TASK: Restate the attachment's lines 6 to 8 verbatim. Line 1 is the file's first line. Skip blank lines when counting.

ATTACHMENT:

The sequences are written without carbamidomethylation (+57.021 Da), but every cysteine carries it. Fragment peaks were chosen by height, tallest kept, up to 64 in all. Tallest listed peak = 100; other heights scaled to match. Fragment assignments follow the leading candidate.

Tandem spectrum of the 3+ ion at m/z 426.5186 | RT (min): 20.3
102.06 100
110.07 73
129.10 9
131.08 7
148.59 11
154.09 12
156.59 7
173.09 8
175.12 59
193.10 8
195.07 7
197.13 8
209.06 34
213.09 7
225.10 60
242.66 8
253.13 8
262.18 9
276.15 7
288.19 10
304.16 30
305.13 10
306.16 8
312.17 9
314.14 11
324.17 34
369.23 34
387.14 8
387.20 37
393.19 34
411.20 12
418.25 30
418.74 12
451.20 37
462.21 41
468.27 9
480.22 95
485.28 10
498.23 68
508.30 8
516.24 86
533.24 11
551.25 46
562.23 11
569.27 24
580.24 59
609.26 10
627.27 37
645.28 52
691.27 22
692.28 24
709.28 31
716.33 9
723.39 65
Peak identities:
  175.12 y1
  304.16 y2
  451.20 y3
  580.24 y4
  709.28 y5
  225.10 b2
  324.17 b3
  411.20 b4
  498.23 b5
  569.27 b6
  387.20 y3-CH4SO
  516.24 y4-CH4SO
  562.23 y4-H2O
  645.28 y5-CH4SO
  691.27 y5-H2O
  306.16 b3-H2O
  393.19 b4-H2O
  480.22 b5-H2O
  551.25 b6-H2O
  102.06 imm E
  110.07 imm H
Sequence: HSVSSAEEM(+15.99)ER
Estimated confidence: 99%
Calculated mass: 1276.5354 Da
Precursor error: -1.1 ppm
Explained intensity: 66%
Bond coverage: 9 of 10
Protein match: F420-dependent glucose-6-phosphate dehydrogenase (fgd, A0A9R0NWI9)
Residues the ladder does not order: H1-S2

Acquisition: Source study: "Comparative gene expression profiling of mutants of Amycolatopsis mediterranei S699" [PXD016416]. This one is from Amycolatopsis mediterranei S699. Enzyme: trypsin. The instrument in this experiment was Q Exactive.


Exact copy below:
131.08 7
148.59 11
154.09 12